Review Summary: Dig Out Your Soul doesn’t have the same anthemic quality as every other Oasis album, and truthfully never attempts to.
For almost a decade now, it has been customary this side of the Atlantic to hail every new Oasis album as the band’s best effort since 1996’s iconic (What’s The Story?) Morning Glory
; even the much-maligned Be Here Now
, though it was lauded at the time, won by default, being as it was the only
album since 1996’s iconic (What’s The Story?} Morning Glory
. In truth, the band never really recovered from the fall-out endured amid the coke-fuelled haze of Be Here Now
- ever the crowd-pleasers, the Gallagher brothers more or less dug their heels in and concentrated on satisfying their still immense fanbase without much regard for the wider world. America, always a smidge baffled by the band’s essential Britishness, has continued to quietly (but dismissively) applaud each subsequent effort, while the British media’s Gallagher fascination has cooled to the point where they can actually bear to discuss the music every now and then.
Which brings us to Dig Out Your Soul
. In many ways it’s a typical Oasis album insofar as the vast majority of it sounds like Oasis music past, is swamped in Beatles references, and has all the subtlety of a sledgehammer to the face. On the other hand, apart from lead single ‘Shock Of The Lightning’ and a couple of notable others, Dig Out Your Soul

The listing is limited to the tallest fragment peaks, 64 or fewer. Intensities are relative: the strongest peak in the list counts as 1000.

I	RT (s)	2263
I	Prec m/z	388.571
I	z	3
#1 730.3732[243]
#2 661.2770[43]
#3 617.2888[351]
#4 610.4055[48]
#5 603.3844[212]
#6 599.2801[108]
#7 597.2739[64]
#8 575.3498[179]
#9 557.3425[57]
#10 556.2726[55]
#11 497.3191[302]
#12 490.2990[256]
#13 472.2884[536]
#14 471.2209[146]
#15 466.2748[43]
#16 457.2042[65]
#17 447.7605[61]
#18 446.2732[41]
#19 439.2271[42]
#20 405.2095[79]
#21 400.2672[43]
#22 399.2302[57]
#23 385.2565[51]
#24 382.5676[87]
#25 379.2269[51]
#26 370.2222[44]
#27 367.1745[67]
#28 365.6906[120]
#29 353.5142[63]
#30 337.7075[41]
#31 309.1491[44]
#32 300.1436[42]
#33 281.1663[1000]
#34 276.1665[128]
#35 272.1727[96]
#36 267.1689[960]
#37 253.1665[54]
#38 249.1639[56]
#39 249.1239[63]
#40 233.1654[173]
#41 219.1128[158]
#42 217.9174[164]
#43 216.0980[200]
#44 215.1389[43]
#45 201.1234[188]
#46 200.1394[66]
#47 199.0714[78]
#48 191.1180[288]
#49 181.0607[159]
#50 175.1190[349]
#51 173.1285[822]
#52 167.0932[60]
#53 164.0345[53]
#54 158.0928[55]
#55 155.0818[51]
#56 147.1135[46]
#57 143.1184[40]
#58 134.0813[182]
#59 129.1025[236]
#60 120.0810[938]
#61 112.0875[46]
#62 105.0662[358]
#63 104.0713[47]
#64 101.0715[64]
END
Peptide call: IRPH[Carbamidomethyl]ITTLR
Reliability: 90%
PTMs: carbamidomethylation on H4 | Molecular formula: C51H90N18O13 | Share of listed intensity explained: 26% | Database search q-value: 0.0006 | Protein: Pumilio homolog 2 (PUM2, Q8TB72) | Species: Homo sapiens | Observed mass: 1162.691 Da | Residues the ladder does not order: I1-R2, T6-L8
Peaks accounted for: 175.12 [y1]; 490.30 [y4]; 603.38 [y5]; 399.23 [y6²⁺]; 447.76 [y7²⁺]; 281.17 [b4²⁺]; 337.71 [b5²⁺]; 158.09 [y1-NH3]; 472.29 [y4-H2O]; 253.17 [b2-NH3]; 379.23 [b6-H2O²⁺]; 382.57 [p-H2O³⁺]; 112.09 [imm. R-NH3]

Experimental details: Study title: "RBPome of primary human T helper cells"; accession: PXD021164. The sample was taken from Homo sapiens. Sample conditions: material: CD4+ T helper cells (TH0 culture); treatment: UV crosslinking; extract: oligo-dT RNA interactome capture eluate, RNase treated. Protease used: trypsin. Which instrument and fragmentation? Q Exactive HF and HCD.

doesn’t have the same anthemic quality as every other Oasis album, and truthfully never attempts to; even 2000’s stab at soft psychedelia, Standing On The Shoulder Of Giants
, lives and dies on the strength of its choruses. Dig Out Your Soul
is a whole ‘nother beast entirely; it is to Oasis what India was to the Beatles (Oasis are unfairly over-compared to their spiritual forebears, but this comparison is undoubtedly warranted): a free pass to discuss deep metaphysical topics without being held accountable to anything resembling reason or good sense. To put it in a more modern context: making Dig Out Your Soul
has been, for Oasis, the equivalent of listening to a Tool album while stoned and mistaking it for something meaningful.
Musically, the first half of Dig Out Your Soul
occupies a soft spot between Be Here Now
and Heathen Chemistry
, comprising loud and sludgy rockers, and is dominated by the elder Gallagher. The latter half sees the group indulge their psychedelic pretensions a little more openly with contributions by all four main members. Opener ‘Bag It Up’ sets the tone nicely; Noel’s guitar tone is crunchy as he clumsily-on-purpose plays around with a simple sliding power chord motif, while brother Liam is audibly excited to be singing on a record for the first time in three years. Setting a template for the rest of the record, the lyrics are a jumble of nonsense, but do their job effectively provided the listener doesn’t attempt to read any sort of meaning into them. So goes the chorus, “Lay your love on the fire when you come on in / I’ve got my heebie-jeebies in a hidden bag.”
Is it a cocaine reference? Who knows, but the rest of the album sure is!